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Monday - March 01, 2010

From: Austin, TX
Region: Southwest
Topic: Rain Gardens, Compost and Mulch, Turf
Title: Rain garden for South Austin
Answered by: Barbara Medford

QUESTION:

I have a TINY yard in south Austin. It is 8'x25', sandwiched between four houses and happens to be at the lowest elevation, so all of the neighbor's yards drain to ours. Originally, we had bermuda sod back there but it has become a muddy mess that is growing moss. I am planning to raise the area with fill and re-sod it. Can you recommend what I should use for fill and what type of sod to use? I am hoping by raising the grade, I can re-direct the run-off to the french drain (where it is supposed to go). A neighbor tried St. Augustine and it is doing well. The soil is very hard packed clay and we have an irrigation system which is on a neighborhood system (ie. no control over it!) Thank you for your help!

ANSWER:

First, let us ask you if you really need sod in that back yard? Is it required by a Homeowner's Association or do you need play space for children? If you don't have to have a sodded area, we have a neat idea for your garden that will solve several problems. Both St. Augustine and bermudagrass are non-natives to North America, and bermudagrass is extremely invasive, as well. At the Lady Bird Johnson Wildflower Center we are committed to the use, care and propagation of plants native not only to North America but to the area in which they are  being grown. So, we will look at answering your questions about drainage and fill, and then try to find the right solution for your purposes.

Drainage-you apparently are in some sort of neighorhood Homeowners Association, as the irrigation system is centrally controlled. By the same token, that association should have some knowledge of and control over drainage. Inquire if there are rules forbidding blocking natural drainage paths, and if anyone in your area has done so; thus, removing the water from their property and diverting it to yours. 

Filling-the clay soil is a big part of the drainage problem, as clay soil expands and holds water, and will permit no more to drain. Please read the section on "Soil Preparation" in our How-To article Native Lawns. In fact, if you are hoping to plant grass, this whole article will be of value to you. It suggests rototilling and adding compost, which is a good idea but if you have a sprinkler system with underground lines, you will need to get them located and avoid damage to those lines. Also, you won't want to cover up a sprinkler head with fill dirt.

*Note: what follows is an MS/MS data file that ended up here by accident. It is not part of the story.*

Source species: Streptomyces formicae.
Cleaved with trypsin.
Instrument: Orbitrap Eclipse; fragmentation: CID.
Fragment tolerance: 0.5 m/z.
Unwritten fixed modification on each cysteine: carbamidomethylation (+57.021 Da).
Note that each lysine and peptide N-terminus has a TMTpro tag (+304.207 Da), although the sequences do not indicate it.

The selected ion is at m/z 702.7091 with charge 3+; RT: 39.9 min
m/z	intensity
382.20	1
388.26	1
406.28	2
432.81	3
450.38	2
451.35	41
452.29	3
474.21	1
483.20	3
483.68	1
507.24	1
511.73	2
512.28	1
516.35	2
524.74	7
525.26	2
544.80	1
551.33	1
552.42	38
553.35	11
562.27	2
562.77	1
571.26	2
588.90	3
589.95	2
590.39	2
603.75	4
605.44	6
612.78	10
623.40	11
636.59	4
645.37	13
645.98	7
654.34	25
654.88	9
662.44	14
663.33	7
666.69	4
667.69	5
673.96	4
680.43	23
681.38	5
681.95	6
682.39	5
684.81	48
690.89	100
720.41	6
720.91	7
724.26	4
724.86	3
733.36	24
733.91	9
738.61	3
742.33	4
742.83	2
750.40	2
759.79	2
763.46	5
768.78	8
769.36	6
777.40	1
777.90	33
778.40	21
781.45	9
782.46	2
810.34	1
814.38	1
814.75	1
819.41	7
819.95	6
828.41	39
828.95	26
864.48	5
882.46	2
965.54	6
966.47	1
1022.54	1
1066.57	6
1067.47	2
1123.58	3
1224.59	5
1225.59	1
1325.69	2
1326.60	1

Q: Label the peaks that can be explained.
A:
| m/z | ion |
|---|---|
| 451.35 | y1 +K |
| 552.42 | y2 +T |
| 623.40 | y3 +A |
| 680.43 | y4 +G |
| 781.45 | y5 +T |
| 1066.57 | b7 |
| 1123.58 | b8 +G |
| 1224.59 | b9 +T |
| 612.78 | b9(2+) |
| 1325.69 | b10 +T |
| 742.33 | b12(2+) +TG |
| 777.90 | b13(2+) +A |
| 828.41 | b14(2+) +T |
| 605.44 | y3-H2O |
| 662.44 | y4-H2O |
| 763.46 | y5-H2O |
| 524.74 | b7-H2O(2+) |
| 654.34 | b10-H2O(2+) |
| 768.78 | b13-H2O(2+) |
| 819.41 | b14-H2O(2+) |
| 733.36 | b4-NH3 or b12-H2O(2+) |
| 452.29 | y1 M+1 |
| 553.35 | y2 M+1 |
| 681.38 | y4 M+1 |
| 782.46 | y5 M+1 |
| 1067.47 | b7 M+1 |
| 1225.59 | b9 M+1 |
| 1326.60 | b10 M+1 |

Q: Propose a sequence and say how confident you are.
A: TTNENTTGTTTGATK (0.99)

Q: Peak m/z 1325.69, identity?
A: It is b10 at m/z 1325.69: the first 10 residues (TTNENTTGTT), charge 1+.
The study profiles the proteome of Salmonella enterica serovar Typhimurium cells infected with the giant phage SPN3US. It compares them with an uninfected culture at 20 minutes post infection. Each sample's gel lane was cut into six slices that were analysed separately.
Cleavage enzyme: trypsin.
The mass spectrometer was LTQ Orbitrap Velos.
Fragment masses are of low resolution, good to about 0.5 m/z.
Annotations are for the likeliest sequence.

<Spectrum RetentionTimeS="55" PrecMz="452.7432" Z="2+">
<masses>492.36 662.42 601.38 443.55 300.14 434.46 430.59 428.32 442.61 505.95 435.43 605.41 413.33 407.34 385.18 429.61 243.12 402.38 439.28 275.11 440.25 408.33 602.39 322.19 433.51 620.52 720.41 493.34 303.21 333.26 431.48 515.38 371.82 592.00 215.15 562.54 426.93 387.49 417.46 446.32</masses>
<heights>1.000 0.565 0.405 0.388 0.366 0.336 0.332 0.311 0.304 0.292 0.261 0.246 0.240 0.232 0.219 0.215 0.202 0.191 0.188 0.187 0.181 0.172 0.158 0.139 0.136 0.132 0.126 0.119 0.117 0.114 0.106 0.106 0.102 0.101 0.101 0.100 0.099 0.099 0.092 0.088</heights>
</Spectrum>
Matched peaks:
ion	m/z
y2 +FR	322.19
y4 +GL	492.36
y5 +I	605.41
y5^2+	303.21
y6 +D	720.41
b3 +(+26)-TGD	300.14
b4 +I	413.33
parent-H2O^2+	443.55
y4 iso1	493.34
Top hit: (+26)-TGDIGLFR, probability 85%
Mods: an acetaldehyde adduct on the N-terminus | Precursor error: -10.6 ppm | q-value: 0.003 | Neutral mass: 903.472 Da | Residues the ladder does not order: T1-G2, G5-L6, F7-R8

Next, lawn possibilities: the same How-to Article discusses the native grasses that can do well in Austin. One problem is that these all require a lot of sun and, once established, not much water. If you have no control over the watering, you are going to raise more weeds than you do grass. You have already established bermudagrass is not working in your area and, as noted before, is a non-native invasive.  St. Augustine is, while also non-native, is not as invasive and can survive in more shade and requires more water than the natives. 

Now, for the other solution we promised you. Sometimes called a "rain garden," sometimes a bioswale, there are other ways to get around your situation. Please read our previous answer on this situation, including all the links to other articles in that section. While this particular question came from Pennsylvania, it still addresses the question of clay soil and standing water. After you read this material, you will understand what we said about requiring sod or having a play area; a rain garden is neither. With flagstones for a path across it, and plants that will flourish, you will have a lovely area in your back yard, taking adantage of the conditions that exist.

We will go to our Recommended Species and search for plants in Central Texas that tolerate wet feet and can still survive being sometimes dry. You can follow each plant link to our page on that plant and find out more about height, care, light requirements, preferred conditions, etc. Because this IS Central Texas, and there are not many plants that tolerate standing in water for very long, you do need to address the drainage issues before you plant anything.

Central Texas plants tolerating moist or wet soils:

Amorpha fruticosa (desert false indigo)

Andropogon glomeratus (bushy bluestem)

Anisacanthus quadrifidus var. wrightii (Wright's desert honeysuckle)

Callicarpa americana (American beautyberry)

Conoclinium coelestinum (blue mistflower)

Liatris pycnostachya (prairie blazing star)

Lobelia cardinalis (cardinalflower)

Oenothera speciosa (pinkladies)

Physostegia pulchella (showy false dragonhead)

Taxodium distichum (bald cypress)

Quercus macrocarpa (bur oak)

From Our Native Plant Image Gallery:


Amorpha fruticosa

Andropogon glomeratus

Anisacanthus quadrifidus var. wrightii

Callicarpa americana

Conoclinium coelestinum

Liatris pycnostachya

Lobelia cardinalis

Oenothera speciosa

Physostegia pulchella

Taxodium distichum

Quercus macrocarpa

 

 

 

 

 

 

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